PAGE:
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Opportunity magazine is a niche business-to-business publication that explores various investment opportunities within Southern Africa’s economic sectors. The publication is endorsed by the South African Chamber of Commerce and Industry (SACCI).


SUSTAINABLE DEVELOPMENT Energy security and sustainable development Petroleum Agency South Africa is balancing the need to explore the country's natural resources with managing the environment. Can oil and gas continue to be exploited without destroying the environment? The answer to this question is what drives the environmental management policy of the country and is an ever-present conundrum in the work of Petroleum Agency South Africa. Speaking in the aftermath of court cases brought against seismic surveying, PASA CEO Dr Phindile Masangane has said, “We acknowledge that exploration and production of oil and gas has risks to our environment but we must also acknowledge that technology has advanced. As South Africans we have adopted those technological advancements that help us to minimise the risk to our environment. “What does this exploration entail? A lot has been said in the media about seismic surveys. Seismic surveys are actually a very old technology that has been used and it has matured now. “It has matured to an advanced state to make sure that the impact on our marine ecosystem is minimised. I think there is also a big misconception in the public that these seismic surveys are purely for the oil and gas industry. This technology is used not just for oil and gas, but it is actually used to define our maritime borders. In other countries it is used for offshore wind technologies. It is a misconception that seismic surveys are only applicable to oil and gas. “A seismic survey is literally releasing of pressurised air into our seabed and then we collect the signal as the sound bounces back into the bottom of the ship and that’s what helps us to collect data to know where the oil and gas is located underneath the seabed. “The impacts are well-known and there are mitigation measure that can be used to minimise these impacts,” Dr Masangane concluded. A just transition The International Energy Agency has recently released a report on energy on the continent. A major takeaway from the IEA report relates to Africa’s historical export of its oil and gas to power other regions. This serves to undermine the continent’s economic development. As Dr Masangane states, “It is time for Africa to shift gear and catch up with transformation.” Africa’s gas resources can reindustrialise some areas and industrialise for the first time some countries on the continent. Being able to supply electricity to citizens of South Africa and Africa is a key human development goal, and halting oil and gas exploration would make it more difficult to provide energy to places where electricity is scarce. Current methods of heating and lighting for poorer communities are themselves very polluting and lead to deforestation. If natural gas were to replace traditional methods, that would be a form of decarbonisation in that deforestation would be reduced. Gas as a fuel in the transport sector is also considerably less polluting than current options, which is why gas is increasingly being seen as a transitional energy source on the road to a cleaner, greener future. The multiple uses of gas could play a major role in helping South Africa transition away from fossil fuels while at the same time boosting economic growth and creating jobs, PASA CEO Dr Phindile Masangane 22 |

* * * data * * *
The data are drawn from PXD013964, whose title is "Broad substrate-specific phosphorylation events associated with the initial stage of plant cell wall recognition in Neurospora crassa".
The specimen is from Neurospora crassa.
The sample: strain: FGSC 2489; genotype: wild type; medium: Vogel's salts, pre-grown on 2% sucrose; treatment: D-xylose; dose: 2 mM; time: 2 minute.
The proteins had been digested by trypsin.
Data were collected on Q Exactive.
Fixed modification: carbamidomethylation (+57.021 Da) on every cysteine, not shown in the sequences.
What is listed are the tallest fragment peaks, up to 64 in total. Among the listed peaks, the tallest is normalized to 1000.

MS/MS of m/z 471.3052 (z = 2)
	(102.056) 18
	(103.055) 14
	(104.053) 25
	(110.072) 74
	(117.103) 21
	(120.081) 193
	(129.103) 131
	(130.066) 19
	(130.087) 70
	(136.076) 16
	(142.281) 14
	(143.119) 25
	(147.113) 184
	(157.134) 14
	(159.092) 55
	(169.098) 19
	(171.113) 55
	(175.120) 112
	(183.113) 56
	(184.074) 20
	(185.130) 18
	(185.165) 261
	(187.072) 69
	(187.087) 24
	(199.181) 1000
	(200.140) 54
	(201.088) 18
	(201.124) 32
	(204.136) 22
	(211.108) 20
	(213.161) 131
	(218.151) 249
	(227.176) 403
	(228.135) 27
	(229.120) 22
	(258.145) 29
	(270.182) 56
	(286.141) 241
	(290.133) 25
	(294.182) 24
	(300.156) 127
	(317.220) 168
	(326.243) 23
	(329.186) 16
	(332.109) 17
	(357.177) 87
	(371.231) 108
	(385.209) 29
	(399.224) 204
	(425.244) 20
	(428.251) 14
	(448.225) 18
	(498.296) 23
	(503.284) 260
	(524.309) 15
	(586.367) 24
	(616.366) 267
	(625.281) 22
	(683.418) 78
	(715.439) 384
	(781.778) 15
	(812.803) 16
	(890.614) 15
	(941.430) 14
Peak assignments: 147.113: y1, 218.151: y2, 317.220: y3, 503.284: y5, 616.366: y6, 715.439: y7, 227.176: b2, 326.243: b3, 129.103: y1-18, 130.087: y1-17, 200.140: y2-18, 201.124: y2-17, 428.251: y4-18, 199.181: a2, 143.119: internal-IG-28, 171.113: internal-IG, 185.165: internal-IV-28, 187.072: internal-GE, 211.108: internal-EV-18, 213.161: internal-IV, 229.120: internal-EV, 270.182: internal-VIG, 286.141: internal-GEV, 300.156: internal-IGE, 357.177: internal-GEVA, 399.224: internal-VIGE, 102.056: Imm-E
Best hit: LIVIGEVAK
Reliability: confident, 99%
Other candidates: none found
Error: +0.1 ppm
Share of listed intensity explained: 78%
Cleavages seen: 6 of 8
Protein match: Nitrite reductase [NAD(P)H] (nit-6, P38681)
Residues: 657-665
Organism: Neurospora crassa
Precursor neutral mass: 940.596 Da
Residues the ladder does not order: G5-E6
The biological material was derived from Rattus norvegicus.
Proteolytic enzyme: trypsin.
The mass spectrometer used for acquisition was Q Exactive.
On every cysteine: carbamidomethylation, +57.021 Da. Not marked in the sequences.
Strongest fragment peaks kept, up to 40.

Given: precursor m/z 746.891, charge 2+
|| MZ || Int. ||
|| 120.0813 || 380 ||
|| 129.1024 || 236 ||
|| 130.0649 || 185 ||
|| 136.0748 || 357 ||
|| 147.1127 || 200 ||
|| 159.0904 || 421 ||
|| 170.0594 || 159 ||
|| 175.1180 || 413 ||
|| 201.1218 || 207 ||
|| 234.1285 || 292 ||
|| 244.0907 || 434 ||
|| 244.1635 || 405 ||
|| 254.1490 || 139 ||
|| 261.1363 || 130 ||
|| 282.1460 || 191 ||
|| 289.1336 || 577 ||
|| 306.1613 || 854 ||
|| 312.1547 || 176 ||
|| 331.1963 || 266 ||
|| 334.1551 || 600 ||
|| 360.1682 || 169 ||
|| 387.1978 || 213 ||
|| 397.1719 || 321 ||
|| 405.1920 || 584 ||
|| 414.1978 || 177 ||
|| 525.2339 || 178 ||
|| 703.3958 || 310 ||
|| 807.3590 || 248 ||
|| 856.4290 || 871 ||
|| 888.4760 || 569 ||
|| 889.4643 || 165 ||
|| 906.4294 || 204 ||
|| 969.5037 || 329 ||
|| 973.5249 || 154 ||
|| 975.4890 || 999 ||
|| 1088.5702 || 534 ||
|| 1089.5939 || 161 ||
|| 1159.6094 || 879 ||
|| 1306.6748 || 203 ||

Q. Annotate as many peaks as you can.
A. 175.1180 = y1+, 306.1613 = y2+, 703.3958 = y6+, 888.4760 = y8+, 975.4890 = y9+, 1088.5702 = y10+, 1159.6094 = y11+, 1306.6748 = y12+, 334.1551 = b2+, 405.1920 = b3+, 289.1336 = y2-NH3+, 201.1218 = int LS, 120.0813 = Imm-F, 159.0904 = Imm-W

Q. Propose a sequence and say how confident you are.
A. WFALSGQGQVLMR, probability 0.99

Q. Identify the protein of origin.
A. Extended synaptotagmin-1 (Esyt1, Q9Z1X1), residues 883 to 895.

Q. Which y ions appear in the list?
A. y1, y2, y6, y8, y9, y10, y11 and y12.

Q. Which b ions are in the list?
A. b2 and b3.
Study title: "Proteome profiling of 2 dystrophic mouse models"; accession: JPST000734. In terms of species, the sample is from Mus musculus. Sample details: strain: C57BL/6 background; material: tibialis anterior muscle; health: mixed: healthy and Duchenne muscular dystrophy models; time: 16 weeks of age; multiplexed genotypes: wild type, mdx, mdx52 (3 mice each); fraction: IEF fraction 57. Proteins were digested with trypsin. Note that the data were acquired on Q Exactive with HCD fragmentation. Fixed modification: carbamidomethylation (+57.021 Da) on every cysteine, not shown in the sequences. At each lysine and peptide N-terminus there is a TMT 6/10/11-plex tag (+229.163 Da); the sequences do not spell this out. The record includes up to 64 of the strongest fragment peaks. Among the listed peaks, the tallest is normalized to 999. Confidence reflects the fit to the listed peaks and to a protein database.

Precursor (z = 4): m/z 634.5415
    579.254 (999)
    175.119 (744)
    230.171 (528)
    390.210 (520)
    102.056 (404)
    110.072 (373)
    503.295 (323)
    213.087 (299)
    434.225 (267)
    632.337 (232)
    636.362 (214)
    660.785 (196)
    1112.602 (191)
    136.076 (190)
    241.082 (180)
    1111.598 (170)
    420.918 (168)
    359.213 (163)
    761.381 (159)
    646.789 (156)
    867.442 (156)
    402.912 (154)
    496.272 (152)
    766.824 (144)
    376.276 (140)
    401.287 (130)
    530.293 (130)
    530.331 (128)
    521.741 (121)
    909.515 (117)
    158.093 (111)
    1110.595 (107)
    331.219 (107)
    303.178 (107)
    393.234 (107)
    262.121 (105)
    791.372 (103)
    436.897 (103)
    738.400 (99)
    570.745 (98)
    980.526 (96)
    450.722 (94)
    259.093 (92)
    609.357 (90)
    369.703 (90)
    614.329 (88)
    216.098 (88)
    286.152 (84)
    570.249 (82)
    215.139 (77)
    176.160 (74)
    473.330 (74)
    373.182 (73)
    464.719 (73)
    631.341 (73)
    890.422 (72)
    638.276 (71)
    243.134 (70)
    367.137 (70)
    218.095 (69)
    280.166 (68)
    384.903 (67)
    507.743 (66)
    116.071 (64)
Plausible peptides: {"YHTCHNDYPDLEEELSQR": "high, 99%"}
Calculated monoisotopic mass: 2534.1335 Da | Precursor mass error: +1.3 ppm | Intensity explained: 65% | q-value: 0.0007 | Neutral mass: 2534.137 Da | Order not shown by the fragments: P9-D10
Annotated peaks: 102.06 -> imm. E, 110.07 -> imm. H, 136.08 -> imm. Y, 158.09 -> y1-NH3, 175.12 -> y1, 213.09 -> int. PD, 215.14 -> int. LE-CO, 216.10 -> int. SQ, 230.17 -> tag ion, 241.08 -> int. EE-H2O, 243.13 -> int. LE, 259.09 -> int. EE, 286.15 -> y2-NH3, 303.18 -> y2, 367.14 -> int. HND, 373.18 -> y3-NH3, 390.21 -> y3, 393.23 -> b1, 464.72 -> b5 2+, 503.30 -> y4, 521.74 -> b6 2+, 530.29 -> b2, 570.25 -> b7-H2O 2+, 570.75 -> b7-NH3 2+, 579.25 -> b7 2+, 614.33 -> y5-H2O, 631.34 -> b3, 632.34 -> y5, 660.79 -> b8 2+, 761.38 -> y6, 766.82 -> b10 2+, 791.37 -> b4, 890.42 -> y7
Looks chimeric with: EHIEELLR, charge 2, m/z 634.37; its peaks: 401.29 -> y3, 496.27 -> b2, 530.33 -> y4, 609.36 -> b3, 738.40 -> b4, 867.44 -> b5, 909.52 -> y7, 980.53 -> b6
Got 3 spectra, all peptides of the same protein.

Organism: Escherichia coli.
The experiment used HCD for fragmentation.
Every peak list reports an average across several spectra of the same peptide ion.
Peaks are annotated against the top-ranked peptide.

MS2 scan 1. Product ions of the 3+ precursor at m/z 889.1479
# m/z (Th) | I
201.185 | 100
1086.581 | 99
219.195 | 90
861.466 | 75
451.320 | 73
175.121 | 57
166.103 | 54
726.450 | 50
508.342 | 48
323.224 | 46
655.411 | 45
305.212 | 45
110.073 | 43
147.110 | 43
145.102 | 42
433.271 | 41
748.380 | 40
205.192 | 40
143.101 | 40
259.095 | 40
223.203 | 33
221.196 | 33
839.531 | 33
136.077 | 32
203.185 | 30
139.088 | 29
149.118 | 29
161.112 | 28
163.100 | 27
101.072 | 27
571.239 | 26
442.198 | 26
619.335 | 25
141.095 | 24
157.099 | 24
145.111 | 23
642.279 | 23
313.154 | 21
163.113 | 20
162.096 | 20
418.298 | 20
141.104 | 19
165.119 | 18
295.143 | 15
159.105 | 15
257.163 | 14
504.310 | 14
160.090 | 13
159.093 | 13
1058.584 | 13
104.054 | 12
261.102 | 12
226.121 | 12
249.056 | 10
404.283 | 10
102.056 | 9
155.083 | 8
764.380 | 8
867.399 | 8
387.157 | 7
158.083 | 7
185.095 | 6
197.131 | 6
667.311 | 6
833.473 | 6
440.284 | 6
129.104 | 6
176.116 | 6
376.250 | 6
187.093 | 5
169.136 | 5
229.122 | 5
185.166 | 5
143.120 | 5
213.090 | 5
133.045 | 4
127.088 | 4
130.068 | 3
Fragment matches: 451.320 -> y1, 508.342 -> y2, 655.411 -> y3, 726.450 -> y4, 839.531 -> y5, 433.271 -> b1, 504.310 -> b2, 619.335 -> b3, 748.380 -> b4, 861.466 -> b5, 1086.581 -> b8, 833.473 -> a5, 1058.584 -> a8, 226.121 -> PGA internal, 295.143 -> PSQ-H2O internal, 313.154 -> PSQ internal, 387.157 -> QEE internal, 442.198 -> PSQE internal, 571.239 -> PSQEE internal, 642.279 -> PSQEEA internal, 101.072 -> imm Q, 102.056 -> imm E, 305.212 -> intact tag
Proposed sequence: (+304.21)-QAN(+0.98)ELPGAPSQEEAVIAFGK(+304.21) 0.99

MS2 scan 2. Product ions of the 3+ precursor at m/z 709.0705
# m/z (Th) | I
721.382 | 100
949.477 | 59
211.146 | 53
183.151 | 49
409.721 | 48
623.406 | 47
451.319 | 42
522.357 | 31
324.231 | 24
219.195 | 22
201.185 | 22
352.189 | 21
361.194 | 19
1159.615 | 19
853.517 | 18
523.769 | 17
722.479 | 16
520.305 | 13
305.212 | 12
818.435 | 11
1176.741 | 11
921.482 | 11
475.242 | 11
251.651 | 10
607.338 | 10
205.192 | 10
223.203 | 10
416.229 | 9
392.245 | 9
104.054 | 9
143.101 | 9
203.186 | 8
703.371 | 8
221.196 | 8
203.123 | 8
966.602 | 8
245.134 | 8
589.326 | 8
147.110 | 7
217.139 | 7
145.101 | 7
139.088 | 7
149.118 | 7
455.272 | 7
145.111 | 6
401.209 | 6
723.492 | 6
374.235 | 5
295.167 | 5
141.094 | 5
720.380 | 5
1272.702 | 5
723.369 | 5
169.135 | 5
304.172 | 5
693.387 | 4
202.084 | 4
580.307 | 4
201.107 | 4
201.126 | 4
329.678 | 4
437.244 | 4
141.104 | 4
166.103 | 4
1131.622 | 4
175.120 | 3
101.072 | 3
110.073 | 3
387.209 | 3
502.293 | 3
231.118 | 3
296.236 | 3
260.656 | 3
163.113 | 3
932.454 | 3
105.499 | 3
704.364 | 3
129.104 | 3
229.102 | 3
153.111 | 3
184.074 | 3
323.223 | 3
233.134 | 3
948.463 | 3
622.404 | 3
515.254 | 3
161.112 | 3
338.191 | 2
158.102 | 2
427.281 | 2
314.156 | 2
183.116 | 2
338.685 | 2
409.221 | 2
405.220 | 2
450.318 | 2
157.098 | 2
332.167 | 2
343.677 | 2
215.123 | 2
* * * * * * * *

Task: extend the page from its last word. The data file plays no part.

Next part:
as illustrated on the right. “We need gas not just in electricity and transport,” noted Dr Masangane, “but importantly for South Africa, which is in desperate need of an economic turnaround, is for us to use this gas for our manufacturing industry.” In this way, a just energy transition can be achieved. Dr Masangane sums up the IEA report and its conclusion: “So the use of oil and gas can be part of the decarbonisation and I think that people give a false narrative that it cannot be part of your decarbonisation strategy. This report puts that argument to rest.” Balancing investment and environmental management South Africa has vast gas and oil resources and exploration and the exploitation of these resources has barely scratched the surface. Having to import oil and gas has a serious impact on the country’s balance of payments. This makes it more difficult to industrialise the country. For the 2021/22 financial year about 50 applications for exploration and production were received but only about 10% of that number were approved. This is because of very stringent licensing and environmental regulations which must be followed. As Dr Masangane explains, “We assure South Africans that the slow pace is because we have to make sure that we have a robust system that incorporates all the aspects of licensing but importantly, that the environmental impact assessment is thoroughly undertaken.” PETROLEUM AGENCY SOUTH AFRICA Mission To promote, facilitate and regulate exploration and sustainable development of oil and gas contributing to energy security in South Africa. Within Petroleum Agency South Africa’s five-year strategy there are five new objectives to enable it to effectively deliver on its mandate by “capturing the opportunities being presented by the changes in the environment as well as ensure that the Agency overcomes the challenges that its faces”. These initiatives are: • Increasing exploration activity, to move the industry from a predominately exploration phase to development and production phases • Sustainability to ensure the company has sufficient financial and human resources to carry out its responsibilities into the foreseeable future • Advocacy to provide input into policy and regulations that impact the industry it regulates • Digital transformation to adopt new, more efficient technologies • Operational excellence, to ensure efficiency of its processes. These five strategic objectives position the Agency as a strategic entity of government in its goal of diversifying the energy mix and developing the domestic gas market, embracing digitisation and automation to improve efficiency, rising to the requirements of the new legislation and finding a place in the global transition towards a low-carbon future. Values A diverse upstream industry contributing to energy security through sustainable growth in exploration and development of oil and gas. PASA’s value statement remains unchanged but a further aspect of value is being considered, namely value representation and creation. PASA delivers value to its shareholders and stakeholders. This value is created for all South Africans, for oil and gas companies investing in opportunities and for the Agency’s stakeholders including the Department of Mineral Resources and Energy (DMRE), the Department of Environment, Forestry and Fisheries (DEFF), the Central Energy Fund (CEF), host communities and NGOs and NPOs representing interested parties. PASA has been restructured internally in line with the new strategy. IT has been elevated beyond its former role as a support function, to drive the company’s digital transformation. In addition, the Agency now has a communications and stakeholder engagement function to respond to the negative perception about the oil and gas industry. Petroleum Agency SA @sa_petroleum Petroleum Agency of South Africa @petroleumagency